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6th Sunday of Easter
1 John 3:11-18
Thanks be to God! He has given us a new birth into a living hope through the resurrection of Jesus Christ from the dead! In the name of Jesus, dear friends in Christ,
Has this ever happened to you? You’re walking along holding a cup of some liquid (maybe coffee, juice, water, etc) and someone bumps into your arm, what happens? Whatever was in the cup spills out. Now, why does that happen? This isn’t that profound. Whatever it was that spills out comes out because that’s what was in the cup. Well, that same thing is true about our lives. The inevitable knocks, bumps, irritations that we encounter in life cause what’s inside of us to “spill out.” So, if you’re full of anger, and someone bumps you, what’s going to come out? Anger. If you’re full of hate and someone bumps you, what’s going to come out? Hate. If you’re full of kindness, on the other hand, and someone bumps you, what’s going to come out? Kindness. Inevitably what’s inside of us is going to come out in our words and actions. So the unexpected knocks, bumps, irritations of life give us a pretty good indicator of the quality of life on the inside. Jesus said the same thing, “Out of the overflow of the heart, the mouth speaks.”
Our text this morning tells us what it is that God wants us to be so full of on the inside that it just spills over into the rest of our lives- in our words and actions. And the apostle John uses our Old Testament lesson about Cain and Abel as a case study about this.
God tells us, “Do not be like Cain, who belonged to the evil one and murdered his brother.” Now try to picture this: Cain and Abel had grown up together. Perhaps Abel was only a couple years younger than Cain. They had likely played together, worked together. Can you picture Cain showing his little brother how soft a lamb’s fleece was or showing his brother how after planting little seeds in the ground they sprout and grow into plants? They had both been raised by the same parents, both had been told about the Garden of Eden and how perfect everything was until they had taken the fruit off the tree and disobeyed God and how God had banished them from the Garden, but how God had promised to send a Savior who would crush the head of the beast. Both Cain and Abel had been taught by their parents to respond to God’s goodness by giving back to the Lord.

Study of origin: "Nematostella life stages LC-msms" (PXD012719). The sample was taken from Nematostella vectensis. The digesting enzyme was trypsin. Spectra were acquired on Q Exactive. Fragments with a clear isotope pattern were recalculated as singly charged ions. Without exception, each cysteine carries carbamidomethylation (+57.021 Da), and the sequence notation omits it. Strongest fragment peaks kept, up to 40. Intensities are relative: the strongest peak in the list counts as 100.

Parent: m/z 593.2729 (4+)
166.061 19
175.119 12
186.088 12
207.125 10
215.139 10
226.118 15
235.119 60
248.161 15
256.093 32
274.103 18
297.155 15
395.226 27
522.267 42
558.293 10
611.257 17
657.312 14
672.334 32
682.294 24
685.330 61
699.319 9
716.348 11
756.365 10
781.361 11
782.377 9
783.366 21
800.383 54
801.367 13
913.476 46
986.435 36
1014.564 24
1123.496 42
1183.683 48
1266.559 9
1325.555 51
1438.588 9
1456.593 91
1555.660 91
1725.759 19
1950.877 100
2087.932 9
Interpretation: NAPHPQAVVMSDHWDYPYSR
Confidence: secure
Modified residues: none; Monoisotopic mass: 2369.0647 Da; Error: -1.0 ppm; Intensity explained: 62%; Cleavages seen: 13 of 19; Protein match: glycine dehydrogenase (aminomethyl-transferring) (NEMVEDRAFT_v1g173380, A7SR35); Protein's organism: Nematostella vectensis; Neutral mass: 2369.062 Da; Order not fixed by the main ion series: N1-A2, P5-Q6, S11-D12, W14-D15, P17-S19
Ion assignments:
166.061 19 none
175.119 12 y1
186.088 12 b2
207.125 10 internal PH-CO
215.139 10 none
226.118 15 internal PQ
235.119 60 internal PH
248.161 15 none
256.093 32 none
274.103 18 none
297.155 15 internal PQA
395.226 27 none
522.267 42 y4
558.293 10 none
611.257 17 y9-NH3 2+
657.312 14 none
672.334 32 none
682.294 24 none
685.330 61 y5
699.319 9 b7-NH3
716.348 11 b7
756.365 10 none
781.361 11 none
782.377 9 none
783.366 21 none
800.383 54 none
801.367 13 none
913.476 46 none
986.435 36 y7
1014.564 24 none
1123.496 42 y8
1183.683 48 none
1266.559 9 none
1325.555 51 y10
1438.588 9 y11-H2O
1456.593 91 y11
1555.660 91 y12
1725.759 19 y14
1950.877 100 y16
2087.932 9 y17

So, as our first lesson pointed out, they both gave offerings to the Lord. And we’re told, “The LORD looked with favor on Abel and his offering, but on Cain and his offering he did not look with favor.” Now, perhaps we’re a bit troubled by that. What was wrong with Cain’s offering? My goodness, he’s at least bringing an offering!! Why wasn’t God pleased with it? You see, the difference wasn’t so much with the offerings that were given, it was what was on the inside. Martin Luther said, “Abel could have brought a nut and God would have been pleased.” The problems wasn’t the offering, bu the heart of the one giving the offering. Cain didn’t care. Cain brought an offering because he had to, it was expected of him he felt, it was necessary, he was simply fulfilling the rules and regulations, it was repulsive to him. Abel, however, brought offerings to God because he wanted to, because he knew God as the gracious and forgiving God, because he knew God had promised his parents a descendant who would crush the serpent’s head, who would undo the damage in the world caused by sin and its effects.
“Do not be like Cain, who belonged to the evil one and murdered his brother. And why did he murder him? Because his own actions were evil and his brother’s were righteous.” Hatred boiled in his heart. When he thought of Abel, his nostrils flared, his teeth clenched, he felt a burning in his chest. He couldn’t stand his brother anymore. Rage surged within him. He brought his brother out to a field where he slaughtered him.
You see, there was a battle being fought in the heart of Cain and he gave in to the Beast within, his anger and hatred against God boiled over against his brother and killed Abel. That same battle is raging right within you too. You see, what’s inside of you will come out in your words and actions. Have you ever felt a loathing for someone close to you? Have you ever been a little shocked that you could feel such hatred toward another human being? Have you ever naively toyed with the idea of what life would be like if he or she was out of the way? God sounds his warning, “Sin is crouching at your door; it desires to have you, but you must rule over it.”